When the $7,500 advance was deducted, the firm of Felos and Felos received $74,230. Some of the work done by the firm was done by Felos' wife and law partner, Constance Felos. The couple has since divorced.
And what did Felos do to earn that money?
The initial conference with Schiavo lasted 80 minutes ($260); on Aug. 18, 1997, he reviewed the file and drafted letters to doctors and the "sucker-punch" letter to the Schindlers: 90 minutes ($292.50); talked to Bob Schindler on Aug. 26, after he'd received the letter: 35 minutes ($113.75).
Every minute, every hour the clock was ticking on Terri and the tab was growing exponentially. The principle of her estate was being depleted quicker than it could generate revenue. But with the financial report closed to the parents, the Schindlers had no idea how much was being spent.
After the trial, Felos billed on a more regular basis every few months, with a particularly large invoice for the two months following the trial, much of it for "dealing with the media."
During the trial the Schindlers began to realize that this was not going to be a slam-dunk. They had assumed that no judge would allow Terri's feeding tube to be removed.
"The whole thing was ludicrous," said Schindler, recalling his feelings before the trial. "I actually believed it would be thrown out of court. Even when the trial started I thought Greer would just throw it out. Everything seemed like a grade B or grade C movie everything seemed so weak that they were presenting to the court. I just didn't see how that could ever happen."
But it did, and on Feb. 11, 2000, Greer signed an eight-page order directing the removal of Terri's feeding tube.
The Schindlers, stunned, wondered how they could continue the fight lacking the necessary financial resources. Then, in a sudden groundswell of support, a small group of dedicated pro-life activists cobbled together a grassroots campaign. Doctors, too, came forward to testify that Terri was not PVS, but they spoke too late. The order had been signed. Lawyers appeared, who agreed to carry the case to the appeal court.
A computer guru volunteered his services, and at his own expense developed a website, serving as webmaster until mid-2003, at no cost to the Schindlers.
Public opinion ran high in favor of the parents, against a husband who wanted her out of the way. Schiavo may have won in the trial court, but he was losing in the court of public opinion. Felos began a counter-campaign of his own, but not for free.
Massaging the media
In June 2000, Felos billed $11,700 for attorney time for the two-month period from Jan. 28 to Mar. 28, with many of the items being essentially damage control measures. These include hours spent with Schiavo doing media interviews, "calls to and from client regarding how to obtain balanced media coverage, media interviews," "numerous calls to and from media representatives and interviews", a call from Schiavo regarding radio talk show and libel issues," and so on.
One of the overseers in the County Clerk's office, Ms. Story, balked at approving the invoice because of its many media related items. Story said the court wanted to know why the expenditure of attorney time dealing with the media was of any benefit to Terri.
Felos explained in a letter to Judge Greer that the Schindlers had initiated a "broad-based media campaign," and it was necessary to "correct inaccuracies and falsehoods in respondents' media portrayal of the case." Attacks against Schiavo were "strident," and "he has directly been called a 'murderer' on television and radio."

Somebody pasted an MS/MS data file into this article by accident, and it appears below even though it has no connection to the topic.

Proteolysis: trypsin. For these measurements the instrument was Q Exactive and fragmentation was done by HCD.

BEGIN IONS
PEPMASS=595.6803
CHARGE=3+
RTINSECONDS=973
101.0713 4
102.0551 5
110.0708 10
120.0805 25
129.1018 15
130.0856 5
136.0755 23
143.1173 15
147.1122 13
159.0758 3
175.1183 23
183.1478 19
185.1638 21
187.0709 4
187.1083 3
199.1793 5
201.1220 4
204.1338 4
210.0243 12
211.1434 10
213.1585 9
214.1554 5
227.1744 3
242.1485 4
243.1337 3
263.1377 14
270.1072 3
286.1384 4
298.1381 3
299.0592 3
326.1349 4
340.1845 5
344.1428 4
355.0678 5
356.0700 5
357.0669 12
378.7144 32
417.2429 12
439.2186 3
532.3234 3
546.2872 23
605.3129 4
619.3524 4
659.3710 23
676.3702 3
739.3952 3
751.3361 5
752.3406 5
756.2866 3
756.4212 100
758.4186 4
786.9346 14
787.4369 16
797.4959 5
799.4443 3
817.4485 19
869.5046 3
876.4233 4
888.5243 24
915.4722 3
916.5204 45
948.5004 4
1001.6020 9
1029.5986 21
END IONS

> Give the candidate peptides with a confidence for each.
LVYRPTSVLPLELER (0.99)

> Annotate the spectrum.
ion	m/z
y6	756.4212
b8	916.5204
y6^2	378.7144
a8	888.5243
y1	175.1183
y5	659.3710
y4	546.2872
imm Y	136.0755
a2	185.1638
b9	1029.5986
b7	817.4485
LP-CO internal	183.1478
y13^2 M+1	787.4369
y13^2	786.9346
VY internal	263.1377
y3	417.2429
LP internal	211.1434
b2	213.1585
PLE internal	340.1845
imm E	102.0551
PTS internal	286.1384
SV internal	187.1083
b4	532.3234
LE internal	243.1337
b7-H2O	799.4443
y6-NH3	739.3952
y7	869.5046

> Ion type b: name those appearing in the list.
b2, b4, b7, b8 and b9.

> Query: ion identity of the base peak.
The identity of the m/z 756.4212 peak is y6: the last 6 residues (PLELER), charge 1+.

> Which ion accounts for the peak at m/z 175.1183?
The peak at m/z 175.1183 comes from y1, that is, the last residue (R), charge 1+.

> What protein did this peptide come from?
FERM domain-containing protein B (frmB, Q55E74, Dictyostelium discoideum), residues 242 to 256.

He said Schiavo did not feel qualified to answer the charges, and counted on him to present his cause to the media. "A client may be concerned about misspeaking in front of the media or even, through a misstatement, making statements which could be construed as an admission against interest in the case, thus damaging the cause of action of the Ward."
Felos was particularly chagrined at a letter of Schindler's, posted on the website, that included some "extremely inflammatory language, such as 'Terri has been sentenced to death. We do not understand how in a civilized society, Terri's life was even put on trial.'"
Schiavo was being "unfairly maligned and held up to public ridicule," and as guardian should have "the reasonable right, through counsel, to counter such an attack. Otherwise, persons may be reluctant to act as guardians, and may be very reluctant to undertake legal action to enforce the Ward's rights if the guardian concludes that his or her reputation or livelihood cannot be defended in the proceeding."
As with every request Felos made during the six years he presided over the case, Greer agreed and approved the billing, including the charges for "dealing with the media."
For Schiavo and Felos it was money well spent. From that time onward, the mainstream media local and national got the message and have walked lockstep with Felos and Schiavo, in particular the Associated Press, the St. Petersburg Times, and the New York Times. Terri continues to be described as being in a persistent vegetative state, when dozens of doctors and therapists say otherwise; the case is characterized as a "right to die" case, when a more accurate appellation is "right to live"; and the reason given for removal of her feeding tube is "so she can die."
Michael Schiavo's long-term adulterous relationship with another woman, with whom he has had two children, is downplayed or ignored. Also ignored is the once-sizable inheritance he stood to gain from his legal wife's death. Instead, he is portrayed as a loving husband desperately trying to carry out Terri’s wishes despite her parents, who stubbornly refuse to "let her go."
Bobby Schindler, one of Terri’s two siblings, told WND he is amazed at the strength and determination of the opposition against his parents and Terri by the courts, media, and government.
"I don’t get it," he said. “An awful lot of people want my sister dead, and they’ve spent a lot of money killing her. What I can’t figure out is why."